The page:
Wednesday, June 24, 2009

health care & immunizations

I just got a letter from the school district which has me really upset. Here is the beginning of it. See if you can find the irony. I’ve tried to help by italicizing the important parts. They were not italicized in the letter.

Missouri law requires that all children show proof of adequate immunizations. According to our records your child will NEED the following immunization(s) to be in compliance.


Although not required for school entry/participation, Menactra, Gardasil, and Varicella (Chickenpox shot) are currently recommended for children of middle and high school age. Please see enclosed information sheets for further information.

According to State law, your child cannot enroll, pick up schedules, or attend school unless properly immunized. Students will be excluded from school August 25, 2009 unless proof of adequate immunization is presented to the school.

And the most convincing argument any health care worker has given me for the shot? Parents have to miss too much work if their kids get chicken pox. The threat of complications is very low—although the numbers (9,000 hospitalized annually with 90 deaths) look big until you realize that 3.5 million kids used to get chicken pox every year. Oh, and don’t forget the booster shot because they have found one shot isn’t good enough. Wonder what the next 10 years will bring? Another stronger booster shot?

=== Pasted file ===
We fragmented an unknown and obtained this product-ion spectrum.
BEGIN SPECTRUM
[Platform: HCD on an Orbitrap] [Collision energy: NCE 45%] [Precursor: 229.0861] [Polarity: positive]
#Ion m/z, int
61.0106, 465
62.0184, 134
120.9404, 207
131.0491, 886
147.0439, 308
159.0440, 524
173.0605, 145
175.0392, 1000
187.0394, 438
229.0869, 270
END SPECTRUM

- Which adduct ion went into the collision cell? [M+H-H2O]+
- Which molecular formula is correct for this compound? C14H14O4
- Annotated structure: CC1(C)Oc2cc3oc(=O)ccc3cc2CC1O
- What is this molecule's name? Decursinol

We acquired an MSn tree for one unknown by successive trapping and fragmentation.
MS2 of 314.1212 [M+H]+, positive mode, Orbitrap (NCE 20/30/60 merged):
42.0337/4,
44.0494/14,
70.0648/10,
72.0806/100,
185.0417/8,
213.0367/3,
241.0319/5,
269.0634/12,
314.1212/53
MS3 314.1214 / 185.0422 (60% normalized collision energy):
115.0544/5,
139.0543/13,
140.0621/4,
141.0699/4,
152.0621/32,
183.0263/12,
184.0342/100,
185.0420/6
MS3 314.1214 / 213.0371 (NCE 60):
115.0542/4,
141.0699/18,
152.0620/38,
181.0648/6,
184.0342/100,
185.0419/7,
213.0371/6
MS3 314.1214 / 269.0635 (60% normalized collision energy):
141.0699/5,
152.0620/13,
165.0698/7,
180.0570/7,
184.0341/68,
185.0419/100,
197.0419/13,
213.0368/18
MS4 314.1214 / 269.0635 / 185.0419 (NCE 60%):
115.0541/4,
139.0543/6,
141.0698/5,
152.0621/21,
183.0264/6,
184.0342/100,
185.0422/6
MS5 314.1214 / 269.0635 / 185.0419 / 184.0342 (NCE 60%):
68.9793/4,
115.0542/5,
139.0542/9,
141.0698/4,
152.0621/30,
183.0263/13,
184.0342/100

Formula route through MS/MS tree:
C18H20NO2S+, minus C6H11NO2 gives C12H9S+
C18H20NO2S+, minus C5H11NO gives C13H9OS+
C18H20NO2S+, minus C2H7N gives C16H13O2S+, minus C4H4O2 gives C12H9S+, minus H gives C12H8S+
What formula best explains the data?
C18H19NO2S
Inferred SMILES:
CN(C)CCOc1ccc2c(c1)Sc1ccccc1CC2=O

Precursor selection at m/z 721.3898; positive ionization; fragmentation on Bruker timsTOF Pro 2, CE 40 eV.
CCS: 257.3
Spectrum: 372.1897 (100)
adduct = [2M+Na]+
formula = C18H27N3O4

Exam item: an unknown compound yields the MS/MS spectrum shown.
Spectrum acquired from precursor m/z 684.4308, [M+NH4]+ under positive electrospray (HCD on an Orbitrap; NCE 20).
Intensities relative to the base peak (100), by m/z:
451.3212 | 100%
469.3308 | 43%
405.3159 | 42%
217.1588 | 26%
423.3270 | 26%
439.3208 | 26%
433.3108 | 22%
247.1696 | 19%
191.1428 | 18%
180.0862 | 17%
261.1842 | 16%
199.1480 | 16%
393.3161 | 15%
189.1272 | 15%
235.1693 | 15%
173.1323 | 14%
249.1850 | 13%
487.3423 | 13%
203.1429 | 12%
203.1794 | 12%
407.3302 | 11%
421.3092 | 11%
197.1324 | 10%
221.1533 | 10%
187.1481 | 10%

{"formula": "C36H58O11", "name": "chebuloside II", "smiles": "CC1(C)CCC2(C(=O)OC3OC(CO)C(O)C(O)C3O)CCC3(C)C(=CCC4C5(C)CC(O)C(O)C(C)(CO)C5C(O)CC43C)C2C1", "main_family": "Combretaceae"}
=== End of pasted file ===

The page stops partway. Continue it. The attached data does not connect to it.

My biggest question, however, is how many people notice the dichotomy between the “requirement” and state law? Or is that the kind of education the state-run institution is giving now—to forget the previous paragraph instantly? Or simply not understand what it said?

Unfortunately, at some point I will probably have to cave in and make sure my daughter has the blasted immunization because catching chicken pox as an adult is highly dangerous. Her odds of getting it as a child are not very good since many, if not most, states are requiring it. Is chicken pox uncomfortable? I don't think anyone who has ever had it would deny that and most probably remember it, but I don't think it's anywhere near the same level as measles or scarlet fever.

In the meantime, I guess that means we will opt out of participating even part-time with the governmentally-controlled schools. Shucky darn. We are, however, participating with a huge co-op (350 students). I am so excited I can hardly sit still!


Then there is this whole health care business. If "they" would kindly leave freedom of choice in it, I'd be okay with it all. Not really, but resigned, but my biggest problem with it is that we have made a conscious (and financially necessary) choice to opt out of it. Good ol' big brother would remove that option and make sure we either paid for it or get penalized (since we aren't in the poverty bracket for which I'm eternally grateful) for not paying for it. Given that the highest bill we have ever had to handle is $1000 in a year, the $7,000 a year insurance just doesn't seem worth it. (My husband is covered since he is the breadwinner of the family.) I guess "choice" is only associated with the right to have an abortion. Right, Rep. Claire McCaskill?

Saturday, June 13, 2009

Marriage fun facts

My father-in-law just left a link in a tweet, and I want to share. There are some funny parts and some are-you-listening parts to it.